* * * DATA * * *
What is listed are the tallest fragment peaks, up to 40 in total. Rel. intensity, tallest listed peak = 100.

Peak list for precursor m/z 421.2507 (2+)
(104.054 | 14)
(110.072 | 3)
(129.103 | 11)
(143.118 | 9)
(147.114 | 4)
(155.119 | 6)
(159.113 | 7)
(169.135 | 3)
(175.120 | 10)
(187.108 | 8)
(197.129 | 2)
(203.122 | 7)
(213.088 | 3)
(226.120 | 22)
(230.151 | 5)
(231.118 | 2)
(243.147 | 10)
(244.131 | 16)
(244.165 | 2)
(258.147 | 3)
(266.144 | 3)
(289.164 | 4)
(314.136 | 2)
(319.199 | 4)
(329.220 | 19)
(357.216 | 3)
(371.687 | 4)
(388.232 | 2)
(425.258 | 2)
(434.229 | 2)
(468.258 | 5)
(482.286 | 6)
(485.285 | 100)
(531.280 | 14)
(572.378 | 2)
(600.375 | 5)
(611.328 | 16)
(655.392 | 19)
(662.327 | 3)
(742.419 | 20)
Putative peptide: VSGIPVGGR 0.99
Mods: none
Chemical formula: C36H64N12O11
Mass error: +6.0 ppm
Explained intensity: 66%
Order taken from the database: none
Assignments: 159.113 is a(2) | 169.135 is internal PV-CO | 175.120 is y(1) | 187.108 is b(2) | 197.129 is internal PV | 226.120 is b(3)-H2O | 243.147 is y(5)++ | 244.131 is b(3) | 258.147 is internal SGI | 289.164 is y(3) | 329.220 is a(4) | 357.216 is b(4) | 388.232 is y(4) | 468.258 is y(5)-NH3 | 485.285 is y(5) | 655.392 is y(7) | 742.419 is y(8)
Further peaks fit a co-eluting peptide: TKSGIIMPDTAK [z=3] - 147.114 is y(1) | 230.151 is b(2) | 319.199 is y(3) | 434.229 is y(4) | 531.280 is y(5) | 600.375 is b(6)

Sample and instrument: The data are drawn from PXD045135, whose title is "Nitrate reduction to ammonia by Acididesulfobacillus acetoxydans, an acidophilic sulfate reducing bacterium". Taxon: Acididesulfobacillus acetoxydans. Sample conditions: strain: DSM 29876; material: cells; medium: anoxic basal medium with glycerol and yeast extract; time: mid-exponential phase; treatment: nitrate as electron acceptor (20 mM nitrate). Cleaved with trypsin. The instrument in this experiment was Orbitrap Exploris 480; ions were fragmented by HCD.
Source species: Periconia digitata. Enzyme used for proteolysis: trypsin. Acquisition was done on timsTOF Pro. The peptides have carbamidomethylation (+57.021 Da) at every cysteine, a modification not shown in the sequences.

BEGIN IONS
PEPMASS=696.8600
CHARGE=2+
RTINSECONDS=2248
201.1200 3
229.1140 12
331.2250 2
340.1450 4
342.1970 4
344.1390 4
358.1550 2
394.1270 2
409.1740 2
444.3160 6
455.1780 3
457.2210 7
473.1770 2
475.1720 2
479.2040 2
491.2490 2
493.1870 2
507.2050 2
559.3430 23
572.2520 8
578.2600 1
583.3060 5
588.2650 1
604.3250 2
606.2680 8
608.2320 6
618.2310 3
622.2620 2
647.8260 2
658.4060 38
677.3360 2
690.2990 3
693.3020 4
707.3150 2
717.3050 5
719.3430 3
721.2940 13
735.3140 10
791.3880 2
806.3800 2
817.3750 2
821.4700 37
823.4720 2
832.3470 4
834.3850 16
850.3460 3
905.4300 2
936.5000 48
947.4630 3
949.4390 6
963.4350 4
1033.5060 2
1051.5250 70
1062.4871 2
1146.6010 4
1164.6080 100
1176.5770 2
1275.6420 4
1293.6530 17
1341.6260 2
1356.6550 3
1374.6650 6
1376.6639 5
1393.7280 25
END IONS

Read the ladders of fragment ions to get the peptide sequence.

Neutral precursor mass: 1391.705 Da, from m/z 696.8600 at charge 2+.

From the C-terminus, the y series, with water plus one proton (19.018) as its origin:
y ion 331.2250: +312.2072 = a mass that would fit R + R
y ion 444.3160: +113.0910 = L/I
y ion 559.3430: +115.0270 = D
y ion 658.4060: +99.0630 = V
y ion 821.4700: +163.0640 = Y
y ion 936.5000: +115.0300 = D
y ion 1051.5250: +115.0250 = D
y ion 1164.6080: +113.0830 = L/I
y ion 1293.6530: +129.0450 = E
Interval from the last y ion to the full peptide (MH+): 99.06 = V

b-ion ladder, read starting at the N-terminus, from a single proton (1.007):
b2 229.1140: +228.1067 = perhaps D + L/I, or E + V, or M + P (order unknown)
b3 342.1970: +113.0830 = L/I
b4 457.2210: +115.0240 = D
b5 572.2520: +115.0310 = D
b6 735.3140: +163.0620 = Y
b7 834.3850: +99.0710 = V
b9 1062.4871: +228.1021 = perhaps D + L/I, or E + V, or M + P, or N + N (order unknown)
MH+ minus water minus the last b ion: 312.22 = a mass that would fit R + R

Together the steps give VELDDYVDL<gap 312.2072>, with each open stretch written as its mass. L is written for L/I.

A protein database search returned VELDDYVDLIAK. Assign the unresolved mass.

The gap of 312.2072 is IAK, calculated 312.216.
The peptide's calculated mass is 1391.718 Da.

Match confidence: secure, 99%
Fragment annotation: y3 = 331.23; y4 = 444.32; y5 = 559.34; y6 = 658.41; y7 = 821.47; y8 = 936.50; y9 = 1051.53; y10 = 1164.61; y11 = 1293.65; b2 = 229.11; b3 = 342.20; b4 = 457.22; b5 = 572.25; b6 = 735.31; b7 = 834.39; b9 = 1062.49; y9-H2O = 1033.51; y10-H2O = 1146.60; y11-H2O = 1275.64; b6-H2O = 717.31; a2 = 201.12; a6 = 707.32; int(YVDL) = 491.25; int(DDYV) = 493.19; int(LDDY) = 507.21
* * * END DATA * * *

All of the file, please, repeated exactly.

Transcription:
What is listed are the tallest fragment peaks, up to 40 in total. Rel. intensity, tallest listed peak = 100.

Peak list for precursor m/z 421.2507 (2+)
(104.054 | 14)
(110.072 | 3)
(129.103 | 11)
(143.118 | 9)
(147.114 | 4)
(155.119 | 6)
(159.113 | 7)
(169.135 | 3)
(175.120 | 10)
(187.108 | 8)
(197.129 | 2)
(203.122 | 7)
(213.088 | 3)
(226.120 | 22)
(230.151 | 5)
(231.118 | 2)
(243.147 | 10)
(244.131 | 16)
(244.165 | 2)
(258.147 | 3)
(266.144 | 3)
(289.164 | 4)
(314.136 | 2)
(319.199 | 4)
(329.220 | 19)
(357.216 | 3)
(371.687 | 4)
(388.232 | 2)
(425.258 | 2)
(434.229 | 2)
(468.258 | 5)
(482.286 | 6)
(485.285 | 100)
(531.280 | 14)
(572.378 | 2)
(600.375 | 5)
(611.328 | 16)
(655.392 | 19)
(662.327 | 3)
(742.419 | 20)
Putative peptide: VSGIPVGGR 0.99
Mods: none
Chemical formula: C36H64N12O11
Mass error: +6.0 ppm
Explained intensity: 66%
Order taken from the database: none
Assignments: 159.113 is a(2) | 169.135 is internal PV-CO | 175.120 is y(1) | 187.108 is b(2) | 197.129 is internal PV | 226.120 is b(3)-H2O | 243.147 is y(5)++ | 244.131 is b(3) | 258.147 is internal SGI | 289.164 is y(3) | 329.220 is a(4) | 357.216 is b(4) | 388.232 is y(4) | 468.258 is y(5)-NH3 | 485.285 is y(5) | 655.392 is y(7) | 742.419 is y(8)
Further peaks fit a co-eluting peptide: TKSGIIMPDTAK [z=3] - 147.114 is y(1) | 230.151 is b(2) | 319.199 is y(3) | 434.229 is y(4) | 531.280 is y(5) | 600.375 is b(6)

Sample and instrument: The data are drawn from PXD045135, whose title is "Nitrate reduction to ammonia by Acididesulfobacillus acetoxydans, an acidophilic sulfate reducing bacterium". Taxon: Acididesulfobacillus acetoxydans. Sample conditions: strain: DSM 29876; material: cells; medium: anoxic basal medium with glycerol and yeast extract; time: mid-exponential phase; treatment: nitrate as electron acceptor (20 mM nitrate). Cleaved with trypsin. The instrument in this experiment was Orbitrap Exploris 480; ions were fragmented by HCD.
Source species: Periconia digitata. Enzyme used for proteolysis: trypsin. Acquisition was done on timsTOF Pro. The peptides have carbamidomethylation (+57.021 Da) at every cysteine, a modification not shown in the sequences.

BEGIN IONS
PEPMASS=696.8600
CHARGE=2+
RTINSECONDS=2248
201.1200 3
229.1140 12
331.2250 2
340.1450 4
342.1970 4
344.1390 4
358.1550 2
394.1270 2
409.1740 2
444.3160 6
455.1780 3
457.2210 7
473.1770 2
475.1720 2
479.2040 2
491.2490 2
493.1870 2
507.2050 2
559.3430 23
572.2520 8
578.2600 1
583.3060 5
588.2650 1
604.3250 2
606.2680 8
608.2320 6
618.2310 3
622.2620 2
647.8260 2
658.4060 38
677.3360 2
690.2990 3
693.3020 4
707.3150 2
717.3050 5
719.3430 3
721.2940 13
735.3140 10
791.3880 2
806.3800 2
817.3750 2
821.4700 37
823.4720 2
832.3470 4
834.3850 16
850.3460 3
905.4300 2
936.5000 48
947.4630 3
949.4390 6
963.4350 4
1033.5060 2
1051.5250 70
1062.4871 2
1146.6010 4
1164.6080 100
1176.5770 2
1275.6420 4
1293.6530 17
1341.6260 2
1356.6550 3
1374.6650 6
1376.6639 5
1393.7280 25
END IONS

Read the ladders of fragment ions to get the peptide sequence.

Neutral precursor mass: 1391.705 Da, from m/z 696.8600 at charge 2+.

From the C-terminus, the y series, with water plus one proton (19.018) as its origin:
y ion 331.2250: +312.2072 = a mass that would fit R + R
y ion 444.3160: +113.0910 = L/I
y ion 559.3430: +115.0270 = D
y ion 658.4060: +99.0630 = V
y ion 821.4700: +163.0640 = Y
y ion 936.5000: +115.0300 = D
y ion 1051.5250: +115.0250 = D
y ion 1164.6080: +113.0830 = L/I
y ion 1293.6530: +129.0450 = E
Interval from the last y ion to the full peptide (MH+): 99.06 = V

b-ion ladder, read starting at the N-terminus, from a single proton (1.007):
b2 229.1140: +228.1067 = perhaps D + L/I, or E + V, or M + P (order unknown)
b3 342.1970: +113.0830 = L/I
b4 457.2210: +115.0240 = D
b5 572.2520: +115.0310 = D
b6 735.3140: +163.0620 = Y
b7 834.3850: +99.0710 = V
b9 1062.4871: +228.1021 = perhaps D + L/I, or E + V, or M + P, or N + N (order unknown)
MH+ minus water minus the last b ion: 312.22 = a mass that would fit R + R

Together the steps give VELDDYVDL<gap 312.2072>, with each open stretch written as its mass. L is written for L/I.

A protein database search returned VELDDYVDLIAK. Assign the unresolved mass.

The gap of 312.2072 is IAK, calculated 312.216.
The peptide's calculated mass is 1391.718 Da.

Match confidence: secure, 99%
Fragment annotation: y3 = 331.23; y4 = 444.32; y5 = 559.34; y6 = 658.41; y7 = 821.47; y8 = 936.50; y9 = 1051.53; y10 = 1164.61; y11 = 1293.65; b2 = 229.11; b3 = 342.20; b4 = 457.22; b5 = 572.25; b6 = 735.31; b7 = 834.39; b9 = 1062.49; y9-H2O = 1033.51; y10-H2O = 1146.60; y11-H2O = 1275.64; b6-H2O = 717.31; a2 = 201.12; a6 = 707.32; int(YVDL) = 491.25; int(DDYV) = 493.19; int(LDDY) = 507.21